Genetic Evidence Identified for Role of IDO in Tumorigenesis
IL-6 down, impaired myeloid-derived suppressor cells in indoleamine 2,3-dioxygenase-deficient mice
MONDAY, July 23 (HealthDay News) -- Mice deficient in indoleamine 2,3-dioxygenase (IDO) have reduced tumor burden and improved survival, with greatly attenuated interleukin-6 (IL-6) and impaired protumorigenic myeloid-derived suppressor cells (MDSC) seen in conjunction with the loss of IDO, according to a study published online July 19 in Cancer Discovery.
Courtney Smith, Ph.D., from the Lankenau Institute for Medical Research in Wynnewood, Penn., and colleagues generated mice deficient in IDO to examine the role of the enzyme in mouse models of lung cancer and breast cancer-derived lung metastasis.
The researchers found that IDO-deficient mice had smaller lung cancers and improved survival. Micro-computed tomography imaging showed reduced density of the underlying pulmonary blood vessels. Both tumor models also had greatly reduced production of IL-6, which resulted in impairment of protumorigenic MDSC.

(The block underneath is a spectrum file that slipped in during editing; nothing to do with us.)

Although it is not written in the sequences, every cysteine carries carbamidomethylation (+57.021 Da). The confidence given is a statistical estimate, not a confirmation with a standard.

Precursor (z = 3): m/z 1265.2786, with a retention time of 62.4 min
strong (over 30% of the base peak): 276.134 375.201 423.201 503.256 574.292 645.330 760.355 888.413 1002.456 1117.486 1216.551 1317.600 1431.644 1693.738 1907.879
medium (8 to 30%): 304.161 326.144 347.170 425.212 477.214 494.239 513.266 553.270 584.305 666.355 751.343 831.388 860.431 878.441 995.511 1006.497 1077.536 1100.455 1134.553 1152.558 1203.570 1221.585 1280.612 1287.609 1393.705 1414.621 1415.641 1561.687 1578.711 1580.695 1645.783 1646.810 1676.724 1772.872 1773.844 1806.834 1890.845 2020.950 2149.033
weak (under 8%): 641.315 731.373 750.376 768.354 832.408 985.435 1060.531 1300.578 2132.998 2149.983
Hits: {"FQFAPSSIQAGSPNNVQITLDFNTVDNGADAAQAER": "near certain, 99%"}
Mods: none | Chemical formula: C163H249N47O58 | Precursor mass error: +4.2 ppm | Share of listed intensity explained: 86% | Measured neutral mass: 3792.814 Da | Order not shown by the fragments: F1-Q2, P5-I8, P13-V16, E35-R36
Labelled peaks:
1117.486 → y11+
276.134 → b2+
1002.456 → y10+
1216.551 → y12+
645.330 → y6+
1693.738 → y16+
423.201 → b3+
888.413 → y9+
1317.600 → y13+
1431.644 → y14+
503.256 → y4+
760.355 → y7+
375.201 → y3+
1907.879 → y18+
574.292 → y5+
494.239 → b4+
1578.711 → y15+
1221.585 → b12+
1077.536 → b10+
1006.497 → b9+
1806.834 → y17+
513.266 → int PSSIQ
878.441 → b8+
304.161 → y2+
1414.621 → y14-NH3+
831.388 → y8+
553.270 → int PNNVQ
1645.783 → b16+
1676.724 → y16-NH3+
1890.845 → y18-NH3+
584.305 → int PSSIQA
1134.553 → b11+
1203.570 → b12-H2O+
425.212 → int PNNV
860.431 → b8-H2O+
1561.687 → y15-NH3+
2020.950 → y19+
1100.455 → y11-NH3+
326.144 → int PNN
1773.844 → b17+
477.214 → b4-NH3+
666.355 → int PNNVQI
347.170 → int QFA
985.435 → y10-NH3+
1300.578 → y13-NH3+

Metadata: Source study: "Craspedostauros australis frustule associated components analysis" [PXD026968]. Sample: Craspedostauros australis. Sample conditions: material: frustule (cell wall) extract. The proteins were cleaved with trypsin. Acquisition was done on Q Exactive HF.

"This study provides preclinical, genetic proof-of-concept that the immunoregulatory enzyme IDO contributes to autochthonous carcinoma progression and to the creation of a metastatic niche," Smith and colleagues conclude. "IDO deficiency in vivo negatively impacted both vascularization and IL-6-dependent, MDSC-driven immune escape, establishing IDO as an overarching factor directing the establishment of a protumorigenic environment."
One author is an employee of NewLink Genetics Corporation; several authors disclosed financial and consulting ties to NewLink.